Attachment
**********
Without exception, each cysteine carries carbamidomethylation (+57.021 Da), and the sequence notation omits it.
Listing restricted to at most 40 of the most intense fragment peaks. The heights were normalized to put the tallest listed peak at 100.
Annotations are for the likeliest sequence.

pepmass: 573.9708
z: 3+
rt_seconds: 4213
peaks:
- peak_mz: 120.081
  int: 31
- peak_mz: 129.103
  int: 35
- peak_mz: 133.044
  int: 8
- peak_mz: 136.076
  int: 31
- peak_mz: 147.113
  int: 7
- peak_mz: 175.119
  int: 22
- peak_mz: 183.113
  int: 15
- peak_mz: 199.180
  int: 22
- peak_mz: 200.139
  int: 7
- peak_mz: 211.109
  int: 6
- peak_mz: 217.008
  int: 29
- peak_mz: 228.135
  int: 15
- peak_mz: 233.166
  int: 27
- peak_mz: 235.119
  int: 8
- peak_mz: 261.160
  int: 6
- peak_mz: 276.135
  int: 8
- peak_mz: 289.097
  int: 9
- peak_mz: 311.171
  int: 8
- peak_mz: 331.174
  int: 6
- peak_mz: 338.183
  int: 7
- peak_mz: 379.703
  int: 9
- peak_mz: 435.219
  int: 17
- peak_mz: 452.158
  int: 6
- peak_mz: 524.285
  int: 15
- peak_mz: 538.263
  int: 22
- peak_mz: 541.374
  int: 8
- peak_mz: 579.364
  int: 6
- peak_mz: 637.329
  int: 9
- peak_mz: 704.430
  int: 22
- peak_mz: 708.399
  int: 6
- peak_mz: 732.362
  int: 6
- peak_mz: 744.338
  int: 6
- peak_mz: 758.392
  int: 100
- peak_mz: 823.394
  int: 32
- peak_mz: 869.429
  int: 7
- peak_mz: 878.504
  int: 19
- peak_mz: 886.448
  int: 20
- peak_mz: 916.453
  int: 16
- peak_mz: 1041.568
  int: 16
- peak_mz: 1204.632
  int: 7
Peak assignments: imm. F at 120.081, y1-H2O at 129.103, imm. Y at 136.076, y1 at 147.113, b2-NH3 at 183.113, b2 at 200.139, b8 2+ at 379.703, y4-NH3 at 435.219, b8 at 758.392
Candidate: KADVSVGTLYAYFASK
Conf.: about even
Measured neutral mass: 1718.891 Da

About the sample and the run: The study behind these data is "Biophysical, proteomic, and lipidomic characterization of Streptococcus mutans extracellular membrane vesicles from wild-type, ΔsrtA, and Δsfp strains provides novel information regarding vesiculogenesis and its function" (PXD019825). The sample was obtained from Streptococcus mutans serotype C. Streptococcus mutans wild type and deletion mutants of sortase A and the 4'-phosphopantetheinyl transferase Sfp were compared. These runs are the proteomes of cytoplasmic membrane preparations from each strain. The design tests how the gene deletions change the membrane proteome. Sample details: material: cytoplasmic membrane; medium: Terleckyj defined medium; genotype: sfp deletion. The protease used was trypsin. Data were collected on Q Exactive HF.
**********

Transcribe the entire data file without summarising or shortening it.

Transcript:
Without exception, each cysteine carries carbamidomethylation (+57.021 Da), and the sequence notation omits it.
Listing restricted to at most 40 of the most intense fragment peaks. The heights were normalized to put the tallest listed peak at 100.
Annotations are for the likeliest sequence.

pepmass: 573.9708
z: 3+
rt_seconds: 4213
peaks:
- peak_mz: 120.081
  int: 31
- peak_mz: 129.103
  int: 35
- peak_mz: 133.044
  int: 8
- peak_mz: 136.076
  int: 31
- peak_mz: 147.113
  int: 7
- peak_mz: 175.119
  int: 22
- peak_mz: 183.113
  int: 15
- peak_mz: 199.180
  int: 22
- peak_mz: 200.139
  int: 7
- peak_mz: 211.109
  int: 6
- peak_mz: 217.008
  int: 29
- peak_mz: 228.135
  int: 15
- peak_mz: 233.166
  int: 27
- peak_mz: 235.119
  int: 8
- peak_mz: 261.160
  int: 6
- peak_mz: 276.135
  int: 8
- peak_mz: 289.097
  int: 9
- peak_mz: 311.171
  int: 8
- peak_mz: 331.174
  int: 6
- peak_mz: 338.183
  int: 7
- peak_mz: 379.703
  int: 9
- peak_mz: 435.219
  int: 17
- peak_mz: 452.158
  int: 6
- peak_mz: 524.285
  int: 15
- peak_mz: 538.263
  int: 22
- peak_mz: 541.374
  int: 8
- peak_mz: 579.364
  int: 6
- peak_mz: 637.329
  int: 9
- peak_mz: 704.430
  int: 22
- peak_mz: 708.399
  int: 6
- peak_mz: 732.362
  int: 6
- peak_mz: 744.338
  int: 6
- peak_mz: 758.392
  int: 100
- peak_mz: 823.394
  int: 32
- peak_mz: 869.429
  int: 7
- peak_mz: 878.504
  int: 19
- peak_mz: 886.448
  int: 20
- peak_mz: 916.453
  int: 16
- peak_mz: 1041.568
  int: 16
- peak_mz: 1204.632
  int: 7
Peak assignments: imm. F at 120.081, y1-H2O at 129.103, imm. Y at 136.076, y1 at 147.113, b2-NH3 at 183.113, b2 at 200.139, b8 2+ at 379.703, y4-NH3 at 435.219, b8 at 758.392
Candidate: KADVSVGTLYAYFASK
Conf.: about even
Measured neutral mass: 1718.891 Da

About the sample and the run: The study behind these data is "Biophysical, proteomic, and lipidomic characterization of Streptococcus mutans extracellular membrane vesicles from wild-type, ΔsrtA, and Δsfp strains provides novel information regarding vesiculogenesis and its function" (PXD019825). The sample was obtained from Streptococcus mutans serotype C. Streptococcus mutans wild type and deletion mutants of sortase A and the 4'-phosphopantetheinyl transferase Sfp were compared. These runs are the proteomes of cytoplasmic membrane preparations from each strain. The design tests how the gene deletions change the membrane proteome. Sample details: material: cytoplasmic membrane; medium: Terleckyj defined medium; genotype: sfp deletion. The protease used was trypsin. Data were collected on Q Exactive HF.